Spirulina isn't a new discovery. The Aztecs are known to have consumed it. It has also been used in Chad by the Kanembu people, whose relatively good health, compared to that of neighboring ethnic groups, caught the attention of researchers.

Nowadays, a growing number of small NGOs are using spirulina as well to fight malnutrition in places like India, Madagascar and Niger. Why not in the Central African Republic, where malnutrition affects almost one in three children? The conditions are ideal, according to Dupire. "Spirulina needs temperatures between 25° and 35°C. It develops admirably in Africa. It can easily be produced locally," he says.

Now back in Paris, Dupire is still a relentless advocate of this algae. "It has as much protein as meat but without all the requirements of a herd of steer," he says. The spirulina strains can reproduce naturally in a simple, regularly stirred and filtered freshwater basin. The next step is drying the spirulina and reducing it to flakes to consume it. Production costs are low.

To treat the unfed children and compensate for the lack of Omega-3, the doctor developed a "spirulina-fish" formula. With the help of a Japanese NGO, he founded the Nutrition Santé Bangui center, in a rural area of the capital. There, the children receive 5 grams of spirulina per day, mixed with two spoons of crushed sardines. "I would have liked to develop a fish farm so the center could be completely self-sufficient, but in this context it was too complicated," he explains. So it had to be canned sardines.

"We treat them all"

The results have been nothing short of spectacular. "In one month, a child suffering from severe malnutrition is back on his feet," says Dupine, who plans to expand the model by training doctors and producers.

But the project has also been beset by problems, especially with civil wars, which caused subsidies to run dry. Apart from a few thousand euros donated by a travel agency, funds are nonexistent. Production also took a hit when a shell destroyed the pylon that supplied the cooperative with electricity. With no power, it became impossible to dry the spirulina.

Even with all of his contacts, Freddy hasn't been able to restore the electricity. And so every day, they have to carry the kilos of wet spirulina into town, on foot, to dry it. Jérôme Saragba, the former head of the cooperative, takes care of this. Struck by a bullet in the neck during the clashes, this man is incredibly lucky. Every day, he walks 10 kilometers so children can receive their daily dose.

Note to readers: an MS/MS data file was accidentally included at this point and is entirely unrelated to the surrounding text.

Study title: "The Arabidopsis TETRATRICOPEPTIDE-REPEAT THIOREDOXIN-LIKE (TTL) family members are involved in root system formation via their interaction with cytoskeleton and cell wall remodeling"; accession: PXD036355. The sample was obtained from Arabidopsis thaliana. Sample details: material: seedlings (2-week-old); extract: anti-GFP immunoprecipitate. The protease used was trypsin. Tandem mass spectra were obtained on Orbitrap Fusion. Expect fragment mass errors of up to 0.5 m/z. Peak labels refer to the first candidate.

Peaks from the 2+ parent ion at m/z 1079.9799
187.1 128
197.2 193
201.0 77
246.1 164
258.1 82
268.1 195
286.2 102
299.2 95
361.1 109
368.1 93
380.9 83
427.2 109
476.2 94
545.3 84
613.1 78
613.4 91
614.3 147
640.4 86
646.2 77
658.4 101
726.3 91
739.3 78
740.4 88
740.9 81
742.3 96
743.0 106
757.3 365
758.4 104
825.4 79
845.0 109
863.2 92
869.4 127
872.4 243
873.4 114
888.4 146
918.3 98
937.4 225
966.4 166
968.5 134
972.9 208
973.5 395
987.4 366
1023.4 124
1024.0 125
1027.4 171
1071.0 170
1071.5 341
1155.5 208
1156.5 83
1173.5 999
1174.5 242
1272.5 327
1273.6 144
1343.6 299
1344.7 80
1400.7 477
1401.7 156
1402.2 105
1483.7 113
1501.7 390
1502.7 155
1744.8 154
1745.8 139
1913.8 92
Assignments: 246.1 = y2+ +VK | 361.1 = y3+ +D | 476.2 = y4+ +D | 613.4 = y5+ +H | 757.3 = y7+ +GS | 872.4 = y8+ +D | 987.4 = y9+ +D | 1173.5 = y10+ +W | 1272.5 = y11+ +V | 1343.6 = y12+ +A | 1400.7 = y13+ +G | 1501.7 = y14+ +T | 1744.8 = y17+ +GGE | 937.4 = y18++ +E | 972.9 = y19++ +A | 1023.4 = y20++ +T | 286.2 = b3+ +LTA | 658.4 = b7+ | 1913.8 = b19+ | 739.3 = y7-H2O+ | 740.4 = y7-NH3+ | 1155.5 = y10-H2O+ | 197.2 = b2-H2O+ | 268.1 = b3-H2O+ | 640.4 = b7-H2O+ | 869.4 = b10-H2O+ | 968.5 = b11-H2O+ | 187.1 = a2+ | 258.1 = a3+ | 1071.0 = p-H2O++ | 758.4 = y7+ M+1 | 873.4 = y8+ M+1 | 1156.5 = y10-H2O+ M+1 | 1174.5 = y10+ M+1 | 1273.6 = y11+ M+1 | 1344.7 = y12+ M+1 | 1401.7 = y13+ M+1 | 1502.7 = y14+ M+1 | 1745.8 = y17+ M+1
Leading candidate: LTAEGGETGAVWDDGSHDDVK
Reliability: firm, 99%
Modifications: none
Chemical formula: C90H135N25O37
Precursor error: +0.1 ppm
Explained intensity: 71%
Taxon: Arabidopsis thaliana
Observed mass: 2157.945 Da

A few kilometers away, the nutrition center welcomes about 50 children each morning. All are examined, weighed, measured. It took hours for many to get here. Half of them suffer from malnutrition, ranging from moderate to severe. "We are only supposed to accept moderate cases, but as there isn't really any alternative, we treat them all," Dr. Félicienne Omabo explains. For many of them, rickets is combined with other illnesses too.

UNICEF does provide a few drugs, antibiotics and antimalarials. But that's it. Impressively, the children swallow every last drop of their potion. Last year, the center treated 395 children. It's both a lot and very little.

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What's Spoiling The Kids: The Big Tech v. Bad Parenting Debate

Without an extended family network, modern parents have sought to raise happy kids in a "hostile" world. It's a tall order, when youngsters absorb the fears (and devices) around them like a sponge.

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Children exposed to technology at a very young age are prominent today.

Julián de Zubiría Samper


BOGOTÁ — A 2021 report from the United States (the Youth Risk Behavior Survey) found that 42% of the country's high-school students persistently felt sad and 22% had thought about suicide. In other words, almost half of the country's young people are living in despair and a fifth of them have thought about killing themselves.

Such chilling figures are unprecedented in history. Many have suggested that this might be the result of the COVID-19 pandemic, but sadly, we can see depression has deeper causes, and the pandemic merely illustrated its complexity.

I have written before on possible links between severe depression and the time young people spend on social media. But this is just one aspect of the problem. Today, young people suffer frequent and intense emotional crises, and not just for all the hours spent staring at a screen. Another, possibly more important cause may lie in changes to the family composition and authority patterns at home.

Firstly: Families today have fewer members, who communicate less among themselves.

Young people marry at a later age, have fewer children and many opt for personal projects and pets instead of having children. Families are more diverse and flexible. In many countries, the number of children per woman is close to or less than one (Singapore, Taiwan, South Korea, Hong Kong among others).

In Colombia, women have on average 1.9 children, compared to 7.6 in 1970. Worldwide, women aged 15 to 49 years have on average 2.4 children, or half the average figure for 1970. The changes are much more pronounced in cities and among middle and upper-income groups.

Of further concern today is the decline in communication time at home, notably between parents and children. This is difficult to quantify, but reasons may include fewer household members, pervasive use of screens, mothers going to work, microwave ovens that have eliminated family cooking and meals and, thanks to new technologies, an increase in time spent on work, even at home. Our society is addicted to work and devotes little time to minors.